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Risk factors for long-term disability in transient ischemic attack patients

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A transient ischemic attack (TIA) is a temporary blockage of blood to the brain that lasts for less than an hour but doesn't cause any deficits. However, TIA or "mini-stroke" increases the risk of cardiovascular events in the next five years. 

What are the 5-year functional outcomes after a TIA? What are the risk factors associated with long-term disability in TIA patients? These are unknown.

Dr. Cristina Hobeanu and co-authors analyzed data from tiaregistry.org, an international, prospective, observational registry, to answer these questions. The registry includes data from patients who had TIA or minor ischemic stroke, from 61 specialized centers, across 21 countries. 

Key takeaways:

  • 22.9% of the patients (710/3,105) had an mRS > 1 or died due to recurrent events or comorbidities within 5 years of TIA.
  • Stroke recurrence contributed to long-term disability, but it was not the only risk factor. 
  • Regular physical exercise before the index event significantly reduced the risk of long-term disability compared with patients who did not exercise.

Study design

The authors analyzed data from patients who had TIA between May 30, 2009, and December 2011, were 18 years or older, and had follow-up appointments for five years. When evaluated by a stroke specialist, the patients were diagnosed with focal retinal or brain ischemia, with the resolution of symptoms and an mRS 0-1. 

The impact of comorbidities on long-term functional outcomes

3,105 patients met the study criteria. At five years, 710 (22.9%) of the 3,105 patients had poor functional outcomes or died (mRS > 1) due to recurrent events or comorbidities. Out of the 710 patients, 157/710 had a recurrent ischemic stroke, and 27/210 had an intracranial hemorrhage.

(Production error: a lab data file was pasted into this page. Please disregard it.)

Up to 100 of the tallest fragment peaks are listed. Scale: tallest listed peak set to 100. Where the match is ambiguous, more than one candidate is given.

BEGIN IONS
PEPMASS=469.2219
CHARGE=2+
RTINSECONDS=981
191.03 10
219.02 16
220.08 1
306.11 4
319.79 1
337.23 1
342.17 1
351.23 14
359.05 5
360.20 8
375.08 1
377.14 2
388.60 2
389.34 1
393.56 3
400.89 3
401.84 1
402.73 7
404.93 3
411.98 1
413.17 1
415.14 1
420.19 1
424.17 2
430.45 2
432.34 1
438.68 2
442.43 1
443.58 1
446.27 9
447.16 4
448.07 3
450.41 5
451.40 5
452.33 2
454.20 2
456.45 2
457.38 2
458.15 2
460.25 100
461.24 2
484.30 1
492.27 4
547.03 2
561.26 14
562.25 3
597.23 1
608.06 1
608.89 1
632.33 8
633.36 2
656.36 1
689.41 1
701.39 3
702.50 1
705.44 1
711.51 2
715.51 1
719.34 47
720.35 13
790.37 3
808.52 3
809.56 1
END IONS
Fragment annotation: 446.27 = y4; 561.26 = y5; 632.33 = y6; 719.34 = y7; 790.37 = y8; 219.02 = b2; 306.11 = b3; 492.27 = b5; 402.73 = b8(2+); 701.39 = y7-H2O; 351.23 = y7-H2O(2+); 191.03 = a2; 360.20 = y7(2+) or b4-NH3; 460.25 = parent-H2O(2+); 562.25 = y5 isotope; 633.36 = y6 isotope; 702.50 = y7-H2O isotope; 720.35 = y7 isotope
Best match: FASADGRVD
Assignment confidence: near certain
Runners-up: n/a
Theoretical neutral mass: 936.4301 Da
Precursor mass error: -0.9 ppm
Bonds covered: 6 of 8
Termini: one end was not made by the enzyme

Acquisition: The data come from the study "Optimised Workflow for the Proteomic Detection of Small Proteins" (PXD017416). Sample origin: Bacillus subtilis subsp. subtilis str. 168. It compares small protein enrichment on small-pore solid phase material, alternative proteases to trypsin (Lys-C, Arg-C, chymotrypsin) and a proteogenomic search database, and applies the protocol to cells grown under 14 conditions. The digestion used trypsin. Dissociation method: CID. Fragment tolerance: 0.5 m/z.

The study confirmed the role of comorbidities such as old age, diabetes, hypertension, congestive heart failure, coronary artery disease, and atrial fibrillation in predicting the risk of long-term disability following TIA. Living alone was also associated with poor long-term outcomes following TIA. 

Physical activity and long-term disability in TIA patients

This study's important and novel finding was that physical activity before the index event was strongly inversely associated with disability or death at 5-years of follow-up. Public health messaging on the importance of physical activity is paramount.

Exercise for the prevention and relief of cardiovascular diseases

According to a report by the World Health Organization, more than a quarter of the world's adult population (1.4 billion adults) is not exercising enough, putting them at greater risk for diseases such as stroke, heart failure, and hypertension.

For healthy adults, the World Health Organization recommends getting at least 150 minutes per week of moderate-intensity aerobic activity or 75 minutes per week of vigorous aerobic exercise, or a combination of both, spread throughout the week.

The American Health Association recommends stroke survivors speak with healthcare professionals and physical therapists to understand how much exercise is appropriate for them.

Being active has several benefits. It can improve cardiovascular health, boost mood, and increase stamina and sleep quality. Anyone can get started today by sitting less and moving more.

As we progress in understanding stroke, risk factors, and reducing disability, check out how RapidAI has partnered with some of the most influential stroke clinical trials and produced high-quality data to improve stroke care. 

Topics: Stroke
RapidAI editorial team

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RapidAI editorial team

Our editorial team is comprised of RapidAI marketing and clinical research experts.